Hertz car rental: accused of filing false charges

Every year, millions of people rent vehicles. Rather it be for a simple trip, business, or a vacation, renting a car is generally a hassle-free method of transportation. However, one car rental company has a serious system problem, one that is costing people more than money. Hertz car rentals is a national car rental service....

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Racism in Tyler Texas: Consumer report

We hear it far to often these days. Every person of one race or another is racist simply for existing. In most instances, this is targeted toward the Caucasians. While this is problematic, it is also a problem when these same individuals, who cry “racism,” target individuals because of their race. This situation becomes worst...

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Starlink: Is it worth it?

Months ago, I had made the announcement that I would be partaking in the beta test for “Starlink.” Upon using the product, I am going to be giving my honest opinion of it. Before I do this, however, I want to make it known that “Starlink” has no association to this article, This means that, “War on Corruption” is not being paid to by their company to write this. This article is being written purely from my observations.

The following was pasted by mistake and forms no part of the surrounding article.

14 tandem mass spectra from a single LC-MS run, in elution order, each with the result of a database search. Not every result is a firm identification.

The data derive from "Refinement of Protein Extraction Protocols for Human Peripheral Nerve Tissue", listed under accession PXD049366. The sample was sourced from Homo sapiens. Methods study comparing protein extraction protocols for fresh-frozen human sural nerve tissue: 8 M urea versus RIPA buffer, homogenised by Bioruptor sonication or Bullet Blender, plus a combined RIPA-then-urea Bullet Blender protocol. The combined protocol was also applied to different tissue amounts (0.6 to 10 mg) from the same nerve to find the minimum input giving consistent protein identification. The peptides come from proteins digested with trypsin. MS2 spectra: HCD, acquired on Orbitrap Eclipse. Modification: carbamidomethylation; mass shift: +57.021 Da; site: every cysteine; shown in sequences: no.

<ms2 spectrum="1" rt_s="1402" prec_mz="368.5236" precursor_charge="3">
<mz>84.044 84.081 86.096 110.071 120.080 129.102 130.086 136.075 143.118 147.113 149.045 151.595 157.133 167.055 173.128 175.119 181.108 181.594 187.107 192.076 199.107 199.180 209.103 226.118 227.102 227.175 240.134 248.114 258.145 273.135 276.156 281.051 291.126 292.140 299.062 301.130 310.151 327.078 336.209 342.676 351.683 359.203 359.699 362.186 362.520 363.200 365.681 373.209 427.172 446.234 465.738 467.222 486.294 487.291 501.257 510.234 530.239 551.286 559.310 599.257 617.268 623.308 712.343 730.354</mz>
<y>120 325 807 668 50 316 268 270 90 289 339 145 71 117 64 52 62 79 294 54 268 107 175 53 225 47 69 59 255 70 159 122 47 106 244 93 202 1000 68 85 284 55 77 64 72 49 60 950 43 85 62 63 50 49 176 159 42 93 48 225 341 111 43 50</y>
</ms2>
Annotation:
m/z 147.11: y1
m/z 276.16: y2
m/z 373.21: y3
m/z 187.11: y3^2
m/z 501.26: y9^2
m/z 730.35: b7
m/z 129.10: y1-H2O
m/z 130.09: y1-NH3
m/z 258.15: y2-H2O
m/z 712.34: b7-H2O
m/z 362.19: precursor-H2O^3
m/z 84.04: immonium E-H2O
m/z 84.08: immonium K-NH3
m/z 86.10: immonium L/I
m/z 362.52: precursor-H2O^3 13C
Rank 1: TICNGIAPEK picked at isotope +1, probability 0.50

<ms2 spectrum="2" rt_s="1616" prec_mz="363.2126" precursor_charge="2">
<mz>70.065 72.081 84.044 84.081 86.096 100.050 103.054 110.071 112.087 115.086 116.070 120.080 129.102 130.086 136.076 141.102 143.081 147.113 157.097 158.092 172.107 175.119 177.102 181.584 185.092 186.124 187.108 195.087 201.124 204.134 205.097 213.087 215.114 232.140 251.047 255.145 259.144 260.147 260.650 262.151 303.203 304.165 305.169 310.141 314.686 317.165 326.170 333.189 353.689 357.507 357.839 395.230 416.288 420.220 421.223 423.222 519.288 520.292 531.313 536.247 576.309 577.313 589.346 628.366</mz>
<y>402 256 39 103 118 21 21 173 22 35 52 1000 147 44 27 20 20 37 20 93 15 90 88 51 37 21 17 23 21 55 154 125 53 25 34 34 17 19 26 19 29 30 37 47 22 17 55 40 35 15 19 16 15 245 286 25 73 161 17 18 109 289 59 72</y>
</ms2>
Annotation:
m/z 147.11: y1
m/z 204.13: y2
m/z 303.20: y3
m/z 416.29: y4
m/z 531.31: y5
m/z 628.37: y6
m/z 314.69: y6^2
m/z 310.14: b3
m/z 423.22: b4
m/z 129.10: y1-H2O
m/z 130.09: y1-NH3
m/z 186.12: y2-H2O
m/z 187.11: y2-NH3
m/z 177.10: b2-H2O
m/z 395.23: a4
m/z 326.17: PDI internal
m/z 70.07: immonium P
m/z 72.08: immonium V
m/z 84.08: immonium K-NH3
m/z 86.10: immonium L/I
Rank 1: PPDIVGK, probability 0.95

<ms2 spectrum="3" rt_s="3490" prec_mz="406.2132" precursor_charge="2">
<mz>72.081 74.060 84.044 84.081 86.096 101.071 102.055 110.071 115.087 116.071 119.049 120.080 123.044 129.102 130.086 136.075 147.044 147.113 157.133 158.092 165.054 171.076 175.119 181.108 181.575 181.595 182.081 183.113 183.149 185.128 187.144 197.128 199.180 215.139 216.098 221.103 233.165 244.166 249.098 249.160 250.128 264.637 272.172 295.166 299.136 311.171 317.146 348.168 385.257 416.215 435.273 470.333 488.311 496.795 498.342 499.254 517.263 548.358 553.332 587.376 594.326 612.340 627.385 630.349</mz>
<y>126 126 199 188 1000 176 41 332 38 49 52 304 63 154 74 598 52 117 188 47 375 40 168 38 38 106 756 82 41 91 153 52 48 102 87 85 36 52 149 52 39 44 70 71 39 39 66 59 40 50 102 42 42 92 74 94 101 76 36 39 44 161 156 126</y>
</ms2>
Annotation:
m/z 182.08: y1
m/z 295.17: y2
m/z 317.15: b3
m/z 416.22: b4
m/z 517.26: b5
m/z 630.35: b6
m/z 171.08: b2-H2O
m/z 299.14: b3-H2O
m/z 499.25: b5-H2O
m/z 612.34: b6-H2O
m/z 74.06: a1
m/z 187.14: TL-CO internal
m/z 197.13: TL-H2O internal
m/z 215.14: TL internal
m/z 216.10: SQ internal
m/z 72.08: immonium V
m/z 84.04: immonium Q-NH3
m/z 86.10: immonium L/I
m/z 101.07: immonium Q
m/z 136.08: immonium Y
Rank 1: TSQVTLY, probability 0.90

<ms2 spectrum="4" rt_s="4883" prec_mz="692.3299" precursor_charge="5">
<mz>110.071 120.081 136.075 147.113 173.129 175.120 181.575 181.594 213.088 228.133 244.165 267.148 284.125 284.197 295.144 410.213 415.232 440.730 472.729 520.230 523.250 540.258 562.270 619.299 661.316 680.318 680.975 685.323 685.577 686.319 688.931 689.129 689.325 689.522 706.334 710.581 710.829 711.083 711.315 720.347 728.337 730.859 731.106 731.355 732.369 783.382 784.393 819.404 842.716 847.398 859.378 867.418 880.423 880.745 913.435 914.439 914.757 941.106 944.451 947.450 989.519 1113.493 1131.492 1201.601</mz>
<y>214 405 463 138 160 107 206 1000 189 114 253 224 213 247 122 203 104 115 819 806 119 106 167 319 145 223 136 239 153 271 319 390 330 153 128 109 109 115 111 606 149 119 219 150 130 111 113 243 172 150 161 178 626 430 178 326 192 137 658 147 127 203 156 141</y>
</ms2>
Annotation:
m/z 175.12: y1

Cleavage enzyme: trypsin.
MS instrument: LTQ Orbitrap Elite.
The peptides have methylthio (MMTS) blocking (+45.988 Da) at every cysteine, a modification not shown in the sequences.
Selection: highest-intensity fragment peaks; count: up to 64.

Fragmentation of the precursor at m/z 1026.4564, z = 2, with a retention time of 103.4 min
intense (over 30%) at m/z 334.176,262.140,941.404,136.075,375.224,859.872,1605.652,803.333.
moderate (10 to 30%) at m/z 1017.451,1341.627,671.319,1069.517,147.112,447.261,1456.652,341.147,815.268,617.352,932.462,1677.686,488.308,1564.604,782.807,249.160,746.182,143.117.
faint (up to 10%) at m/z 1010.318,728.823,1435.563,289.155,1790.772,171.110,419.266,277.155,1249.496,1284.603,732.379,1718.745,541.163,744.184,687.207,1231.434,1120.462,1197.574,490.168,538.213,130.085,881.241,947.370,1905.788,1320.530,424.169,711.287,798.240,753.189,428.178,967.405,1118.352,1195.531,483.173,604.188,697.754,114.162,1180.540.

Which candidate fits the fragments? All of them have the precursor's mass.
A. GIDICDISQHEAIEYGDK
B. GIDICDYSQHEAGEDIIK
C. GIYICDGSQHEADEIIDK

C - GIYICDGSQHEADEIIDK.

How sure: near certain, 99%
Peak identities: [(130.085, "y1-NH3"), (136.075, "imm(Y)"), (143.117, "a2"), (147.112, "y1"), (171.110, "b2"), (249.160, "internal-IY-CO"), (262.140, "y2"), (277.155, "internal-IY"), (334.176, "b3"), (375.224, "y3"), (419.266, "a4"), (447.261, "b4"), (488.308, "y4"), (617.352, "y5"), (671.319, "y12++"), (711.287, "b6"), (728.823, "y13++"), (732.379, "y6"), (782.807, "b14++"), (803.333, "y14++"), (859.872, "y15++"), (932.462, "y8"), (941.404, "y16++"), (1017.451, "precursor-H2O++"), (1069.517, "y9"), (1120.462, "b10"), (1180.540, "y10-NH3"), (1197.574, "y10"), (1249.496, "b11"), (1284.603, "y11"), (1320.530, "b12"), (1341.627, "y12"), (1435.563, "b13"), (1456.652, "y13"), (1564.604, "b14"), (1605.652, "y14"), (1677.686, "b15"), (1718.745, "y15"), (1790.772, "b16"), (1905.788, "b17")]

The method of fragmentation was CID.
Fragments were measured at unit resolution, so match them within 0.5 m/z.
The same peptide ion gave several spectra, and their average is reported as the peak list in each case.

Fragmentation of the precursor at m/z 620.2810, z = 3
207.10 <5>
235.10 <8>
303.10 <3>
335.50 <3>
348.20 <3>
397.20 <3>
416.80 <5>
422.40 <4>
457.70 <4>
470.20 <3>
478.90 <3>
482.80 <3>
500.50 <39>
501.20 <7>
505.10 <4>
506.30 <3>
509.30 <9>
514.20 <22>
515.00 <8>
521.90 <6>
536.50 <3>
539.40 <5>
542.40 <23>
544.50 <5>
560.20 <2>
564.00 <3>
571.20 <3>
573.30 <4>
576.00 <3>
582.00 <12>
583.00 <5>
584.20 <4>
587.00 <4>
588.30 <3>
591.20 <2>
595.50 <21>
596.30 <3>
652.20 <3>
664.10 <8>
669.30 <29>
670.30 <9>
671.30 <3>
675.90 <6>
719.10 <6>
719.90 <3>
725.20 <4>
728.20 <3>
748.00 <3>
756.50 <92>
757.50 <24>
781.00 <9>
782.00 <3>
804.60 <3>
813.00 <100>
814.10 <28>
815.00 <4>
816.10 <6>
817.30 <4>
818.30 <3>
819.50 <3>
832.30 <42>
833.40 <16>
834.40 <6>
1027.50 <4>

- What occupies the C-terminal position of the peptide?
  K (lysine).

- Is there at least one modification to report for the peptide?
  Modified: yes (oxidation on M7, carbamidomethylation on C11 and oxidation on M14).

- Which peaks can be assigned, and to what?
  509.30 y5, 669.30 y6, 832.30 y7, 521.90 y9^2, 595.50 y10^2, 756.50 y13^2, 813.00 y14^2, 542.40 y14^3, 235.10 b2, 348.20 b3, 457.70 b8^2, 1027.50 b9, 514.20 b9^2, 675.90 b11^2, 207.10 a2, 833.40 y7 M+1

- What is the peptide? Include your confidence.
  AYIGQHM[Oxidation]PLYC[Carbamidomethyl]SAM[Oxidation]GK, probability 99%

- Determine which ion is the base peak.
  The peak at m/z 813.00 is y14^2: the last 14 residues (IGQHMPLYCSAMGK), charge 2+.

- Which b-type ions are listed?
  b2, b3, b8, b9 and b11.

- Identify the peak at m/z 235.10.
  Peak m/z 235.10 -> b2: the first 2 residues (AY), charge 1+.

In the satellite internet industry, there really aren’t that many options, especially in the United States. The few companies who do strictly provide internet in this format, can be described as questionable, and that’s putting it kindly. So what of “Starlink?” Is it any better? Let’s break down the pros and the cons.

Pros

The internet speed is absolutely impressive, even for a beta test. For instance, I average around 97mbps download and 10mbps upload. I expect that this is going to be improved as the network becomes more advanced. Unlike other companies, as we recently discussed in a previous article, “Starlink” has done exactly what they said they would do. They have provided exactly what they claimed. This form of transparency is refreshing as most companies have hidden conditions, to which you only learn after signing up.